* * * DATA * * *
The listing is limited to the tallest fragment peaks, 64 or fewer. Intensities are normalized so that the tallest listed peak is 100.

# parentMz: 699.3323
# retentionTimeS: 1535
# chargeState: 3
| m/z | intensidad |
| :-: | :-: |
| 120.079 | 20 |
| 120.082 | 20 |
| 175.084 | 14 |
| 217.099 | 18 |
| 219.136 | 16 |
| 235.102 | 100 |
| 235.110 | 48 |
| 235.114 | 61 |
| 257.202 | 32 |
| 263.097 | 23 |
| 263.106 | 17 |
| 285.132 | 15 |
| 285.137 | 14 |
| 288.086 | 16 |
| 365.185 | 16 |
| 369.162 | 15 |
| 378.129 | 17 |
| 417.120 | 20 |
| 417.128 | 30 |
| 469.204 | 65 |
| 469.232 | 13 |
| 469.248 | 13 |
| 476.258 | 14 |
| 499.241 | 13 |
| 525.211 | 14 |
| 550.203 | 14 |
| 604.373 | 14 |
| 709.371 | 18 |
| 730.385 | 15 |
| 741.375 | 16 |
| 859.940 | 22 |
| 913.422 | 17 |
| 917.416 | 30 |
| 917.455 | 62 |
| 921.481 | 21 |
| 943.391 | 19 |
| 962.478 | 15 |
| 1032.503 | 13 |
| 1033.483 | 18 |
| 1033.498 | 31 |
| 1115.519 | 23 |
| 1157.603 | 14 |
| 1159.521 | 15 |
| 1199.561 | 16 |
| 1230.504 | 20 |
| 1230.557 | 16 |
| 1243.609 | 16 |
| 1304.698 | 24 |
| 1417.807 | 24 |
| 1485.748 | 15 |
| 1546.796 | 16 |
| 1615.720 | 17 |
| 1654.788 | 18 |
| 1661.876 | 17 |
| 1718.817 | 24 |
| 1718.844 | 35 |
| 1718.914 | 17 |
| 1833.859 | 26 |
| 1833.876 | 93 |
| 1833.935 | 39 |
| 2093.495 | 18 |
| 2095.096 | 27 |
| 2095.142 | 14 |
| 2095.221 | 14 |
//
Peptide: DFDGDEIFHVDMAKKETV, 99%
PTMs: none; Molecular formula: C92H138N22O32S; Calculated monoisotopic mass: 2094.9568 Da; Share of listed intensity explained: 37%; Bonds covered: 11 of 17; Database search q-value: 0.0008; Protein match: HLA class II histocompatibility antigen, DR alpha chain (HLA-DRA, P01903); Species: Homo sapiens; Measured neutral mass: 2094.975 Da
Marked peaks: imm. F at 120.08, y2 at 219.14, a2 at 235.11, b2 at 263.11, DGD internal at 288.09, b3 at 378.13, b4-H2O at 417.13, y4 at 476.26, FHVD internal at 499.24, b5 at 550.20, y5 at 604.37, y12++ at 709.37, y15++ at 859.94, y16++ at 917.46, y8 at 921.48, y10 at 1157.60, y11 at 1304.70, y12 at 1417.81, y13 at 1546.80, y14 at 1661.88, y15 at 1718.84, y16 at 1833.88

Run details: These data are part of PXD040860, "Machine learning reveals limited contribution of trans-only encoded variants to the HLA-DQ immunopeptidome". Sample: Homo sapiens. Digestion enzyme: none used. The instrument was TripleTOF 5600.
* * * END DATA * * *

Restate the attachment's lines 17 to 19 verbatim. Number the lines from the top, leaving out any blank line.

| 263.106 | 17 |
| 285.132 | 15 |
| 285.137 | 14 |